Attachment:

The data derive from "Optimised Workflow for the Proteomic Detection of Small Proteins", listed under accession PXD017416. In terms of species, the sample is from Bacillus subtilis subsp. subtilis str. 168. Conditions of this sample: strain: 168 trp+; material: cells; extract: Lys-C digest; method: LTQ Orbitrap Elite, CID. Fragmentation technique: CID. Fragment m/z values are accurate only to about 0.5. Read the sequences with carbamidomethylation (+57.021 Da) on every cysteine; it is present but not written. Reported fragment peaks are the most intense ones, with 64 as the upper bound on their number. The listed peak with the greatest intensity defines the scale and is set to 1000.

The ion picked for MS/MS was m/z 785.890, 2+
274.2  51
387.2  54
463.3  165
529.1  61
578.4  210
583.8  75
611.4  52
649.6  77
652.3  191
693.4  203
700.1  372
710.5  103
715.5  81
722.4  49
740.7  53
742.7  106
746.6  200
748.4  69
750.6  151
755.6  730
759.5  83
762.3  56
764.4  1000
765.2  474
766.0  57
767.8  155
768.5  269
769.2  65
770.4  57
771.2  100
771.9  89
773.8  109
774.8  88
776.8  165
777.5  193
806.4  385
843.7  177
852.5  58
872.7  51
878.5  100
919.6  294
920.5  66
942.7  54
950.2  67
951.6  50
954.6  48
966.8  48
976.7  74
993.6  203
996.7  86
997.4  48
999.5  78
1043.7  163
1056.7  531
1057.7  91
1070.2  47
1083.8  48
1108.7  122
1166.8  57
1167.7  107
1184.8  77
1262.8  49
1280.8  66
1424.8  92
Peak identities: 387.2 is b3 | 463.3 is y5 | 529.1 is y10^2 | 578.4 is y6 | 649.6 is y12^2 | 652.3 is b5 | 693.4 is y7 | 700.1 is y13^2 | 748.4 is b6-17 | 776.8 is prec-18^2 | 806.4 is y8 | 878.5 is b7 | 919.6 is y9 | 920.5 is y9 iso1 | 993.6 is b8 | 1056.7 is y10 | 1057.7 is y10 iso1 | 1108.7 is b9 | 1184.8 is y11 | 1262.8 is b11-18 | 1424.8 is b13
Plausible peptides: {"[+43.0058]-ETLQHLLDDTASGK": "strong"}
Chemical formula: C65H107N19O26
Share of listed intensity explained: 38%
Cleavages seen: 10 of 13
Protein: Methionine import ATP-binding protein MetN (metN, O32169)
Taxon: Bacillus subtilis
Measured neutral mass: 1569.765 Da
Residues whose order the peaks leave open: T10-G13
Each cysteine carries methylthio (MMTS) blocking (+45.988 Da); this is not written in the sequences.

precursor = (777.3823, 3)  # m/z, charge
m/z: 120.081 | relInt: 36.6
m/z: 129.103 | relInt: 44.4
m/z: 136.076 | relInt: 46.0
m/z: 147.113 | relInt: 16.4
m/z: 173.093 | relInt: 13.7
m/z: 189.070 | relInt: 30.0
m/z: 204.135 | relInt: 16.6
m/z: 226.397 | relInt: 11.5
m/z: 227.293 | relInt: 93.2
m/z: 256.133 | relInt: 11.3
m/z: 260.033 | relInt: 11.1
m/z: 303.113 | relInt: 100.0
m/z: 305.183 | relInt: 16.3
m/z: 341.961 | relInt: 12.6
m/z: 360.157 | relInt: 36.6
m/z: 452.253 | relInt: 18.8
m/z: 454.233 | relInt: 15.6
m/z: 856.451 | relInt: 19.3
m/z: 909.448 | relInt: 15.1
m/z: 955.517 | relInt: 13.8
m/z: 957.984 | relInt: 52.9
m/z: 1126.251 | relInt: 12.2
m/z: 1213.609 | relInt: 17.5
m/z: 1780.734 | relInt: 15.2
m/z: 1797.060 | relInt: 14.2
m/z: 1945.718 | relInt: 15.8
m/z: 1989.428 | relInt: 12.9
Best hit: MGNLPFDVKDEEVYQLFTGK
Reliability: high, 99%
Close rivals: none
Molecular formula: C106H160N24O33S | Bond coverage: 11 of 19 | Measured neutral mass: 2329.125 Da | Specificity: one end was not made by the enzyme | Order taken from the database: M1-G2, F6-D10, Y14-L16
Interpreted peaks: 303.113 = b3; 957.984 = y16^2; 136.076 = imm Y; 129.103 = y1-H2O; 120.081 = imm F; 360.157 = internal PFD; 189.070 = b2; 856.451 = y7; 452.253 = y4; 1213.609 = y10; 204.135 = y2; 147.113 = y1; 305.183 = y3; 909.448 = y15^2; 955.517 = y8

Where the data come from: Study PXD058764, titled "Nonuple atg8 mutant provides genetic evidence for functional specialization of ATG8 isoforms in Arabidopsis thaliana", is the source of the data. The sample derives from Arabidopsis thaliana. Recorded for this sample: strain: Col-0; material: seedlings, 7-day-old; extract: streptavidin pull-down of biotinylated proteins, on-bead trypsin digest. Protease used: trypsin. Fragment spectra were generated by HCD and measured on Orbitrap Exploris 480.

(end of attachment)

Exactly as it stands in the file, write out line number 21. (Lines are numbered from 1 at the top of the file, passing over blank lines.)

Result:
750.6  151